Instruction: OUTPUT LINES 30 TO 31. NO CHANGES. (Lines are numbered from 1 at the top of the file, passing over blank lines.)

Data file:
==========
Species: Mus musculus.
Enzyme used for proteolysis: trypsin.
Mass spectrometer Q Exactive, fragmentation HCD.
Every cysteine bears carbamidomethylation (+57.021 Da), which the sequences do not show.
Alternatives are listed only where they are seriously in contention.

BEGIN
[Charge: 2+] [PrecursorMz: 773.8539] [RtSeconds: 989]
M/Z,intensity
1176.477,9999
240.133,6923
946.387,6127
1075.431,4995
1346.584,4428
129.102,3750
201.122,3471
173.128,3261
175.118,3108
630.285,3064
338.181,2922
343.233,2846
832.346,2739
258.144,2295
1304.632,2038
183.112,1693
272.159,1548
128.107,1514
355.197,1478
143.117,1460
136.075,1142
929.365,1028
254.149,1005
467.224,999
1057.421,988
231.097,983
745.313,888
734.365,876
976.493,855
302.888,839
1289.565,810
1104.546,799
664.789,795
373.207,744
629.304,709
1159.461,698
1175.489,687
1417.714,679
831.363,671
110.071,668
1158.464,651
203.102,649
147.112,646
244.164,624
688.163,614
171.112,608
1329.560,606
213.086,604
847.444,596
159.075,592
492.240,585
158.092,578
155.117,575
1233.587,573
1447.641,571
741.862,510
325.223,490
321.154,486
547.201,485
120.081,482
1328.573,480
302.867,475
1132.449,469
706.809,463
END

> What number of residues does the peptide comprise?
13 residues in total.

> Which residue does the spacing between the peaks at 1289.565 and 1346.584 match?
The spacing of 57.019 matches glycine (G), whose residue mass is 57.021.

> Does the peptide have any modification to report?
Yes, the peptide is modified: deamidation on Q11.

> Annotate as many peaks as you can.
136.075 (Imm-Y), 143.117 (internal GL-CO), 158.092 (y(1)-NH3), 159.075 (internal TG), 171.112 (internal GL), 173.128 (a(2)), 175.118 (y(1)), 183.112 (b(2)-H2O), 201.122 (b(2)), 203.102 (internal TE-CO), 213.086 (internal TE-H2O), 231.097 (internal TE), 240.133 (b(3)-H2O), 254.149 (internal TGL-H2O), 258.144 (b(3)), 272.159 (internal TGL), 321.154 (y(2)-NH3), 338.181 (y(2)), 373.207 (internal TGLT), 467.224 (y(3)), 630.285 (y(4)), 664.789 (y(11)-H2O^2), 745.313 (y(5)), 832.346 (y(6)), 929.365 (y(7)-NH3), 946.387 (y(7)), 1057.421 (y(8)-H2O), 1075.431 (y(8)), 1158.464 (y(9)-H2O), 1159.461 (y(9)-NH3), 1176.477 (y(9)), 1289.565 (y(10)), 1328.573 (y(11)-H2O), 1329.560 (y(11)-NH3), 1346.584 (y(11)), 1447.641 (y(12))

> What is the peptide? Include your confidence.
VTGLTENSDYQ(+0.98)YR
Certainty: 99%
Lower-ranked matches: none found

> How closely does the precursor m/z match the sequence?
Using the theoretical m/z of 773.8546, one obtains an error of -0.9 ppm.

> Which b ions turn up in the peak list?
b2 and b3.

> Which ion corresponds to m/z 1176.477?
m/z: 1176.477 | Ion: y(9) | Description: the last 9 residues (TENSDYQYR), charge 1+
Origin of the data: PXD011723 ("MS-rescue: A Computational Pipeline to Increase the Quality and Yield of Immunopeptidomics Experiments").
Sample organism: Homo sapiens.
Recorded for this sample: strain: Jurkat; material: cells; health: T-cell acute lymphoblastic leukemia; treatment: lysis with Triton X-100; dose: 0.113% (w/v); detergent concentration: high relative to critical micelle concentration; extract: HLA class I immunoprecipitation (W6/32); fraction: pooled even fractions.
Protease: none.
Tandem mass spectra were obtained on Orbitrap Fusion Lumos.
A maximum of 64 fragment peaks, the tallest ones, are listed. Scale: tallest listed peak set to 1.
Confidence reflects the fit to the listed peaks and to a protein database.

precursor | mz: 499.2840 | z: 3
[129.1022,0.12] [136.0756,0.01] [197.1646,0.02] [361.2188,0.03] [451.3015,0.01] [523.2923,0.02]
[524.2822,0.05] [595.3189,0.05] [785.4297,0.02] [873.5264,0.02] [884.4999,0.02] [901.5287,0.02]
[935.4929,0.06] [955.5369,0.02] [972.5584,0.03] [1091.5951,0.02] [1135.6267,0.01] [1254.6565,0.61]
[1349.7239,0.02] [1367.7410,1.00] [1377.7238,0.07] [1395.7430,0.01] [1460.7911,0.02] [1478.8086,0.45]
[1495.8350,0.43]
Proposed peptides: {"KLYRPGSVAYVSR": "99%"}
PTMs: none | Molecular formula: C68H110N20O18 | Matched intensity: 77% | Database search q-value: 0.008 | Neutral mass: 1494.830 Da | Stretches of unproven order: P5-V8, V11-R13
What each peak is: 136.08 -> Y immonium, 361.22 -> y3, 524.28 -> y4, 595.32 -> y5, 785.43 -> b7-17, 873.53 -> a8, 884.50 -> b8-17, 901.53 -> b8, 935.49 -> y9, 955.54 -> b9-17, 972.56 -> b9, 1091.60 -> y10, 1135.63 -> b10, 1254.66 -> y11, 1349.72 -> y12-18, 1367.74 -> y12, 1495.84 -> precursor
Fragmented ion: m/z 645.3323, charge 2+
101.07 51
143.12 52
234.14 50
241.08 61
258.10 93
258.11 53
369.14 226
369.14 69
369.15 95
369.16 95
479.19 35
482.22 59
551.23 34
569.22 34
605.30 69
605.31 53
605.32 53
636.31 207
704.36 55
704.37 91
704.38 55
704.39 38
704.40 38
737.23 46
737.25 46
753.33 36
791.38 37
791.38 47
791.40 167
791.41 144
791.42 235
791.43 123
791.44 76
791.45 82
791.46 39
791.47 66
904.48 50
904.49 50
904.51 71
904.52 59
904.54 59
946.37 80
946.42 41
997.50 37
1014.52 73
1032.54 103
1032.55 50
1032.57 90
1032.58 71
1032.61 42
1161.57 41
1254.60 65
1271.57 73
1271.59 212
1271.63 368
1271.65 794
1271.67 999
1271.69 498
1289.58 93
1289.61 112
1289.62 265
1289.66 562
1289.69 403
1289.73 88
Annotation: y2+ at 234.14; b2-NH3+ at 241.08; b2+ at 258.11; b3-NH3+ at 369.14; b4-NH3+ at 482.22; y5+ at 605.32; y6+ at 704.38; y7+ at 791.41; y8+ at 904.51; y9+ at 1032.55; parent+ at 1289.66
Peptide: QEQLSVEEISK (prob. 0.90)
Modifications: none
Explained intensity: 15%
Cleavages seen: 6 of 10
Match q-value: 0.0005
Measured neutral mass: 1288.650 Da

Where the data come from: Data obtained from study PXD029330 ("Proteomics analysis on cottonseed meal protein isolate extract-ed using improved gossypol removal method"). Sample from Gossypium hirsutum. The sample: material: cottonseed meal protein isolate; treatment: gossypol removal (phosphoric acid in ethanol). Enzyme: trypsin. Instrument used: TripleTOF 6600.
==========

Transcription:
929.365,1028
254.149,1005